Across the Wide Missouri is now available in the US via the Warner Archive, and also on pressed disc in Europe from Warner Brothers in France. I have the French release of the film and I have to say the transfer is a very good one. The Technicolor hues come out very strongly, which is vital in a movie so heavily dependent on its outdoor photography and imagery, and the print is in pretty good condition. There are no extra features offered, and the French subtitles can be disabled from the language menu. In the final analysis, I’d have to say Across the Wide Missouri is a disappointing film. In doing so, I’m not saying it’s a poor movie, nor am I implying any criticism of the cast and crew. I feel there was a work of greater significance and cohesion here had the scissors not been applied so drastically. As it stands, this picture has fallen by the wayside somewhat when 50s westerns are discussed. Wellman was capable of producing work of considerable depth when the material was right, and the ingredients for something special were in place here. And that’s what disappoints me; we’re only seeing a fraction of the director’s vision. Even so, the movie is not without interest and is worth viewing for its visuals and its progressive storyline.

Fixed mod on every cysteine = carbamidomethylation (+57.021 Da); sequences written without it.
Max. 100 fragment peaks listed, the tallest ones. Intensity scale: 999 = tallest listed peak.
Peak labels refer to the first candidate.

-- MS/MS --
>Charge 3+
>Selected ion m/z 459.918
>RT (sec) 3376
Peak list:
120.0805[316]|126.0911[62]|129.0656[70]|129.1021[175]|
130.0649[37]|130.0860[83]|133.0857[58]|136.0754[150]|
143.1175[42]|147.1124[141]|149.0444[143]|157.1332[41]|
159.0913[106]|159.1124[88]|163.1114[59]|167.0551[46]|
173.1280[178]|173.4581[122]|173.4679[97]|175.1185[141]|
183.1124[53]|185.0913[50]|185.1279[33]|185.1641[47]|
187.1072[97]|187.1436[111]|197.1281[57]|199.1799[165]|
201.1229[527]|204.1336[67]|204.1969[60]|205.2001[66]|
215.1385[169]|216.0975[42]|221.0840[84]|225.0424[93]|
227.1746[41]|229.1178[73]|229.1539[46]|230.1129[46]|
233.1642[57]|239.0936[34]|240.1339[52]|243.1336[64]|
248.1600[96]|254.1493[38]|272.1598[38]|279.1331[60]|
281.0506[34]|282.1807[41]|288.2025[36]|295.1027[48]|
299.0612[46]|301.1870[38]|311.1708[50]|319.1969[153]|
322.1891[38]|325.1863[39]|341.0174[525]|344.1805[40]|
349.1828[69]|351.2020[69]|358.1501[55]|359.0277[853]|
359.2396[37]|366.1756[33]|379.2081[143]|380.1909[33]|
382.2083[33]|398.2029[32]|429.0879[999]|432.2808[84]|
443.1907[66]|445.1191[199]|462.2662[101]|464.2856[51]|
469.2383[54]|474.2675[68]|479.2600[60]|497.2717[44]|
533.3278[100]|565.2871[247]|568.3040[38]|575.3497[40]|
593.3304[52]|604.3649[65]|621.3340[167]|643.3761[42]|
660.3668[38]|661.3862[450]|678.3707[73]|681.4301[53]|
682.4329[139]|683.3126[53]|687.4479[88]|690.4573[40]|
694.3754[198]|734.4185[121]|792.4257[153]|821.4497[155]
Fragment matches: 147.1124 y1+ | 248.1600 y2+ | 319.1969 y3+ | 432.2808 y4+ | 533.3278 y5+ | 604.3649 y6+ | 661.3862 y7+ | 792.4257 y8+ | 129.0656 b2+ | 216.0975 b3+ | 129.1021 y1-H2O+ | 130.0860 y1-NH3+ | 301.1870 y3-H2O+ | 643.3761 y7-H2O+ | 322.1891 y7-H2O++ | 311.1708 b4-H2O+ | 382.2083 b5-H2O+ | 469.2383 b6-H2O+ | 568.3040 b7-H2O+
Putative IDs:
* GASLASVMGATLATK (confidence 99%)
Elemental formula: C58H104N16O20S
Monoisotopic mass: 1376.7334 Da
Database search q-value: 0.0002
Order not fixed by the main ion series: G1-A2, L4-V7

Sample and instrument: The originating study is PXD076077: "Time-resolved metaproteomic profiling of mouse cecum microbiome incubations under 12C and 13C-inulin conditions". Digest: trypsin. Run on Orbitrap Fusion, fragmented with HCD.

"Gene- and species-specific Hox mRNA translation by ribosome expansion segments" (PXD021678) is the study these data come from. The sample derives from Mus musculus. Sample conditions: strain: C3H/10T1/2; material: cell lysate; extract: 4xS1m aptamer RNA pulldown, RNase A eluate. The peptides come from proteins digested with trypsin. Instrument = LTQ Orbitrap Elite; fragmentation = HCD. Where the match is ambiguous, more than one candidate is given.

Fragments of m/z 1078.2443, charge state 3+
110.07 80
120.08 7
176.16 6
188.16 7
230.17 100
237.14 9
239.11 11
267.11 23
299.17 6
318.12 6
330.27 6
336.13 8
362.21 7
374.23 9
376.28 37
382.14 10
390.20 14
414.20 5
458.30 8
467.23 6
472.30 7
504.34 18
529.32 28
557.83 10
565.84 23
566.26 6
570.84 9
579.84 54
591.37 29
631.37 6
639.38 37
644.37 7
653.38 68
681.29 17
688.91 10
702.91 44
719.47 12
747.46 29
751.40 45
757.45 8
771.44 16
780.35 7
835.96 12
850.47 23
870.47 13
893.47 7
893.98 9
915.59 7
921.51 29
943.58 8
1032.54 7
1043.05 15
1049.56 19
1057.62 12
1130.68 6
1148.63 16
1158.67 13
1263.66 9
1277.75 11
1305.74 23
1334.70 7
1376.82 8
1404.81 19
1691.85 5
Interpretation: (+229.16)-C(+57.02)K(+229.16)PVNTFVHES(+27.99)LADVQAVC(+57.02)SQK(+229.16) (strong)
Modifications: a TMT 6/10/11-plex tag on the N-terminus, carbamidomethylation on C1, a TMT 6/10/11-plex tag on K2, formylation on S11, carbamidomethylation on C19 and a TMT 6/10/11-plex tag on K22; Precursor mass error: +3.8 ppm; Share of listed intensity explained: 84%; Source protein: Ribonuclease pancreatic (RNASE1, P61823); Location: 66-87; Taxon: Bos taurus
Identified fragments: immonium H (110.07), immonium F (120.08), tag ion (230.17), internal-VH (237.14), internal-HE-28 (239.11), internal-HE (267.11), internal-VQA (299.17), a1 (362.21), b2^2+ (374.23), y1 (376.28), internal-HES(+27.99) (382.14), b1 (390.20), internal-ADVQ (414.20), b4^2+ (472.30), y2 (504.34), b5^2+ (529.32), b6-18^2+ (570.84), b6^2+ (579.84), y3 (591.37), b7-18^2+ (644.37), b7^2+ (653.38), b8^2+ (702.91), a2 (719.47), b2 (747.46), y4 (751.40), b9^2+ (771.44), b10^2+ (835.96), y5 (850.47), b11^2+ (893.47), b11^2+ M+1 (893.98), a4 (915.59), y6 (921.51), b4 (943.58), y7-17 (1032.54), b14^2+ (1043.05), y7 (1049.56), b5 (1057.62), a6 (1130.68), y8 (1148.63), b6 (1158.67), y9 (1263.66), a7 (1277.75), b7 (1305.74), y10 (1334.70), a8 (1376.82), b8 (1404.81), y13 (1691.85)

Just as an aside, it’s five years to the day since I first started blogging back on the old FilmJournal site. Time certainly flies.

 

The Bribe

The last non-western I looked at had Ava Gardner suffering in an exotic setting. The Bribe (1949) sees the same actress back sweating it out in a far-flung place, but the results are much more satisfying this time. The film is a borderline noir that employs some of the staples of the form to excellent effect. There’s also a first-rate cast who work hard, yet it’s not a movie without some problems. It opens and closes very strongly; the issue is the overpadded mid-section which ought to have had some of its excess fat trimmed off in the editing room. Even so, the finished product is still worthwhile viewing, largely due to some highly memorable visuals and a couple of fine performances.